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 Some basic questions 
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Joined: Tue Apr 20, 2010 9:08 am
Posts: 20
Post Some basic questions
I wanted to try making a simple OS and I came across this:

http://wiki.osdev.org/Bare_bones

I did it and it works, but there are many things that I don't understand:

How does GRUB work and what is Multiboot?

Segmentation. Where is it used? How is it used? Do I need to know about it?

Where does stuff go in memory?


Sun Apr 25, 2010 10:17 am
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Post Re: Some basic questions
Quote:
How does GRUB work and what is Multiboot?


GRUB Is a multi stage bootloader, it loads from whichever storage medium you install it too.
Then depending if you have the correct file system support (stage 1.5) file, it will then load the specified kernel and boot.

Multiboot is the specification that GRUB is built to. It specifies the data-structure passed to the kernel and the way
the bootloader should leave the processors registers/environment.

Also see: http://wiki.osdev.org/GRUB

Quote:
Segmentation. Where is it used? How is it used? Do I need to know about it?


Segmentation was used before protected (32-Bit) mode, it's not used today and unless you are planning on writing a bootloader you don't need to worry.

Quote:
Where does stuff go in memory?


Hmmm, a little ambiguous...

There is a basic memory layout for the x86 architecture (See: http://wiki.osdev.org/Memory_Map_(x86)), however there is a lot more to memory maps then this.

The BIOS implements ways of obtaining a more accurate memory map (ref. E820 See: http://wiki.osdev.org/Detecting_Memory_(x86)#E802h).

NOTE: Grub passes this E820 memory map to your kernel as specified in the MultiBoot Specification :)

This will list most memory areas, if they are free, used, unknown or reclaimable.

Hope that answers your questions.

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Kieran C G Foot


Sun Apr 25, 2010 4:30 pm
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Joined: Tue Apr 20, 2010 9:08 am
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Post Re: Some basic questions
Kieran wrote:
Segmentation was used before protected (32-Bit) mode, it's not used today and unless you are planning on writing a bootloader you don't need to worry.


So I can just pretend segmentation doesn't exist, right?


Code:
; reserve initial kernel stack space
STACKSIZE equ 0x4000                  ; that's 16k.
 
loader:
   mov esp, stack+STACKSIZE           ; set up the stack
   push eax                           ; pass Multiboot magic number
   push ebx                           ; pass Multiboot info structure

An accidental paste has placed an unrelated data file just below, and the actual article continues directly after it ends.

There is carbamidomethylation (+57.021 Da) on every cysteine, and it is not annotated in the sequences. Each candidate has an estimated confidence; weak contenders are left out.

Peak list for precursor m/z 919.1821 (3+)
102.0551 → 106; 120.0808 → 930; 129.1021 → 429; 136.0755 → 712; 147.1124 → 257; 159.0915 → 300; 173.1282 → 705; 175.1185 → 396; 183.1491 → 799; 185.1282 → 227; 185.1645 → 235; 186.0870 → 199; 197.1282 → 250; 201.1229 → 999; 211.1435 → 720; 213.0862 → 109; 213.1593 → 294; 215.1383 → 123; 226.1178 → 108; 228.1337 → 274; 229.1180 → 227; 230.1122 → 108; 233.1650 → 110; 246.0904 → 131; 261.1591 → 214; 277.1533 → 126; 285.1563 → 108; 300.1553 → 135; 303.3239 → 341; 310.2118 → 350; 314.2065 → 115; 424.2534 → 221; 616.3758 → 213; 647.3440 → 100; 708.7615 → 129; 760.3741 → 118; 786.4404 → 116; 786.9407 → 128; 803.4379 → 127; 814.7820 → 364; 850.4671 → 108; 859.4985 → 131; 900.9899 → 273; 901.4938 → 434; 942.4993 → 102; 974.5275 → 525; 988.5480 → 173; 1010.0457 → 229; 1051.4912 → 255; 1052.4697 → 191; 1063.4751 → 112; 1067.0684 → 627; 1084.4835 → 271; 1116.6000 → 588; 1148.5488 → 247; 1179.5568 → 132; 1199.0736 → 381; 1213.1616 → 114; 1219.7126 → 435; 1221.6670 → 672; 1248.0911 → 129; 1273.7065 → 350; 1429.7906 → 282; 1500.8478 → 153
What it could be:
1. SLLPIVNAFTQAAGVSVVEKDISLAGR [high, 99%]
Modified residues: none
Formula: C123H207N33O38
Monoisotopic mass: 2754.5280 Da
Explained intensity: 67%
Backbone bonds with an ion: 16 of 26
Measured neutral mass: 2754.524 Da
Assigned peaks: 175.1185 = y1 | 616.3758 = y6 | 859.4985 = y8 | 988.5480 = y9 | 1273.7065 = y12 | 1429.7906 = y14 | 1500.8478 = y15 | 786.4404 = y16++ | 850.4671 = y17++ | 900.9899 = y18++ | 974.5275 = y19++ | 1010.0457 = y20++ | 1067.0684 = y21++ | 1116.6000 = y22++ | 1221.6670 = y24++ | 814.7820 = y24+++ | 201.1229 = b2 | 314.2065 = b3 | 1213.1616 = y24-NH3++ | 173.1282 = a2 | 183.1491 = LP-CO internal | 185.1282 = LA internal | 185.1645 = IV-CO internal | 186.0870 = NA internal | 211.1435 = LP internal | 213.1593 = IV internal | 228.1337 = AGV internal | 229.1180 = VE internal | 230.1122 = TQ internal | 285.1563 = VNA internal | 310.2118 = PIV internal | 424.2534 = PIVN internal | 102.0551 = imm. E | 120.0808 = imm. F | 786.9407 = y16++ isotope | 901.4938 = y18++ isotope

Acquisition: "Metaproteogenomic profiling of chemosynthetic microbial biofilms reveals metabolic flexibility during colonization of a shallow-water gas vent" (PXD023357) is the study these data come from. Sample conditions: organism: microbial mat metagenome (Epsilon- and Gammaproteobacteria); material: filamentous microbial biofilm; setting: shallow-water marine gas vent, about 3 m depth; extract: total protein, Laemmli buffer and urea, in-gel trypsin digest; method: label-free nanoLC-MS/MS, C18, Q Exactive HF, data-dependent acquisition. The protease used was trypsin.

call  kmain                       ; call kernel proper
 
   cli
hang:
   hlt                                ; halt machine should kernel return
   jmp   hang
 
section .bss
[b]align 4[/b]
stack:
   resb STACKSIZE                     ; reserve 16k stack on a doubleword boundary


So it allocates a 16kb tall stack by setting ESP to the end of the code + 16kb?

Could you help explain the parts in bold?

EDIT: Howcome BBCode does not work in the code? Anyway, just pretend that the stuff in the [b] tags is bold.


Mon Apr 26, 2010 11:47 am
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Joined: Tue Apr 20, 2010 1:39 pm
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Post Re: Some basic questions
I think that aligns the memory to multiables of four.
And dont worry about segmentation.


Mon Apr 26, 2010 5:08 pm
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Post Re: Some basic questions
Its alligning the stack to a 4 byte (Double Word) boundry, I presume its an attempt at optimisation of some sort.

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Kieran C G Foot


Tue Apr 27, 2010 5:20 am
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Joined: Tue Apr 20, 2010 9:08 am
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Post Re: Some basic questions
So it just makes sure that the symbol stack: is positioned at a multiple of 4, which is the size of a dword, right?

Anyway, where is the executable put into memory by GRUB?


Tue Apr 27, 2010 5:30 am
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Post Re: Some basic questions
Yup, thats exactly it :D

Grub loads to 1MB.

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Kieran C G Foot


Tue Apr 27, 2010 5:40 am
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Joined: Tue Apr 20, 2010 9:08 am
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Post Re: Some basic questions
So you mean the kernel is loaded at address 0x100000?


Tue Apr 27, 2010 5:49 am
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Post Re: Some basic questions
Yup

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Thank you for reading,

Kieran C G Foot


Tue Apr 27, 2010 6:37 am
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